She is sitting in the library, studying. It's her most common pastime, by hours; spending time with her sister is more enjoyable but Jaromira prefers to socialize more broadly and Katarzyna would only get in the way. This is better on net; the two of them share a room, so it isn't as though her sister's time is entirely hogged by the other girls who call this boarding school "home." Or at least "prison." Katarzyna doesn't mind it, though; the school library is excellent, and basic manners and care for the books has endeared her to the librarian to a sufficient degree to lubricate the interlibrary loans process when there's something she wants to read that they don't have.
"Maybe some of them only work on patients in comas! They'd seem perfectly nice to external observation."
"I don't think that's a valid nursing specialty but I'm not sure."
"I don't know either. It seems like it'd be a natural category but I could be wrong."
"Even if it's a natural category, if a hospital doesn't have enough catatonic people to occupy a nurse full-time they most likely wouldn't have a nurse just for catatonic people."
"Yeah, makes sense, though I wonder what they combine them with, what wing do coma patients hang out in?"
"I don't know off the top of my head but that one seems amenable to research." She takes out her phone and checks. "ICU."
"Huh, I think of coma as being a pretty non-frantic state, but maybe it makes more sense than I'm thinking. I suppose it's possible the media portrayal of coma as sleeping for many years and then waking up fine is likely erroneous."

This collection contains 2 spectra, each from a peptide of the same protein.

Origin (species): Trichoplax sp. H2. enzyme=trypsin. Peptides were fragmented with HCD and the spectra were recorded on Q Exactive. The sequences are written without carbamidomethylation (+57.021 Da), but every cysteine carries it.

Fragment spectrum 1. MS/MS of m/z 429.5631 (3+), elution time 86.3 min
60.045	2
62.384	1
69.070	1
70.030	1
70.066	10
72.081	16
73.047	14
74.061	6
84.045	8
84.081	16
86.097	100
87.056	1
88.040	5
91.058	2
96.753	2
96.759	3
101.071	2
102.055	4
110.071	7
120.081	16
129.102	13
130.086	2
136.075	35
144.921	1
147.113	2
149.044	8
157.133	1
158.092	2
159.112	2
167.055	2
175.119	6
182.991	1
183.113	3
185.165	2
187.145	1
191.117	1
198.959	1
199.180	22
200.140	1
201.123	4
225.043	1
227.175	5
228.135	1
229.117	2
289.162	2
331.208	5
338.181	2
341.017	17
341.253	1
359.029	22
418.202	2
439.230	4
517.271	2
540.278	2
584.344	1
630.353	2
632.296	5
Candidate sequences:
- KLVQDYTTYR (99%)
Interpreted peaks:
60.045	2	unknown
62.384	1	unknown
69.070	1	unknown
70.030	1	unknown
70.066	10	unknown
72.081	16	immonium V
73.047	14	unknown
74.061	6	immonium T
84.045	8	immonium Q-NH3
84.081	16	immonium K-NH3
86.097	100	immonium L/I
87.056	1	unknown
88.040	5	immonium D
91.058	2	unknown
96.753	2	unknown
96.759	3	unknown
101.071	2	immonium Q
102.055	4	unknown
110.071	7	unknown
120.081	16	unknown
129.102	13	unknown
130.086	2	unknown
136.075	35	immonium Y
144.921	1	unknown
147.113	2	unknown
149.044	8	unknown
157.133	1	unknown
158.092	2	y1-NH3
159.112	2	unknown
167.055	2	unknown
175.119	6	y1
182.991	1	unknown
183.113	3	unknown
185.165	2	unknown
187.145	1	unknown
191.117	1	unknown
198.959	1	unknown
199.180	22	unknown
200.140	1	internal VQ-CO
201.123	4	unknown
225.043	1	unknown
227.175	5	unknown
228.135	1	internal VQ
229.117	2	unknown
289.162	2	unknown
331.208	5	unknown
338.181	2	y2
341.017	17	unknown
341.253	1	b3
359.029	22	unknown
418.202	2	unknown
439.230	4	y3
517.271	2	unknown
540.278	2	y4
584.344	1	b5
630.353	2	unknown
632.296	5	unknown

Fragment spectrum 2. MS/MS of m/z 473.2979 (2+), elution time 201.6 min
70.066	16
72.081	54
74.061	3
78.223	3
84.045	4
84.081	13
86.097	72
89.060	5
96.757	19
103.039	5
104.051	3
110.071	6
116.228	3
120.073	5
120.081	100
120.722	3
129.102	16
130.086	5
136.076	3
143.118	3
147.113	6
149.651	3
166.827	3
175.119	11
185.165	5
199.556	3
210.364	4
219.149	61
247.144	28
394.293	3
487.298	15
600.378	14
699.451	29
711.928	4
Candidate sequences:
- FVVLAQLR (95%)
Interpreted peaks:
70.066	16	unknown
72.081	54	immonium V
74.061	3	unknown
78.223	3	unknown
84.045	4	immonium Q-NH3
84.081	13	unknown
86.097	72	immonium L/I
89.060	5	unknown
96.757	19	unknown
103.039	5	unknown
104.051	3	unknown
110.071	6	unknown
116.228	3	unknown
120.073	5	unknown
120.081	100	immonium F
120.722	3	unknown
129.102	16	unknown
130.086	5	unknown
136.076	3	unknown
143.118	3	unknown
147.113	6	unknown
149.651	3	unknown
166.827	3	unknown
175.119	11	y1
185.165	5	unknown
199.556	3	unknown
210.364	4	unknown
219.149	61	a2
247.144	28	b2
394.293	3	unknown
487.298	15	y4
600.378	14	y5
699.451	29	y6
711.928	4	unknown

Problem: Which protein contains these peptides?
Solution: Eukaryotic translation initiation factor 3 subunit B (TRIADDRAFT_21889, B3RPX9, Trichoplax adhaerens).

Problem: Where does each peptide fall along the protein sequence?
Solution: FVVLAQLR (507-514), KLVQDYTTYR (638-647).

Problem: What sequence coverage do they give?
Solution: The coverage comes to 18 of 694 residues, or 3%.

"Oh, I know this one--yes, it's definitely erroneous. Coma patients aren't in critical condition like some of the sets of people in ICUs, but they still require large amounts of care--you have to move them to avoid bedsores, and eating and voiding are complicated matters, for example."
"And even with the best care available their muscles tend to atrophy badly."
"How fast does that happen?"
"That, I'm not sure about."
"One hears about people being put on bed rest, presumably that's also bad - maybe if you're not breathing by machine and sometimes picking up a fork and shifting your feet around that helps at all?"
"Yes, any kind of voluntary movement at all is better than none...but I think the bedsores thing might extend to people on extended bedrest, too."
"Even if they can roll themselves over?"
"I'm not sure."
"I guess a lot of bedrest conditions are ones where you cannot do that."
"Baklava?" Isabella asks, glancing at their empty plates.
They split a baklava. It's yummy. Subsequent kisses are honey-flavored.
"The greek habit of flavoring things with honey is magnificent--have you had loukoumades?"
"I haven't unless they have an Americanized name I'd know them by!"
"How do you puff honey?"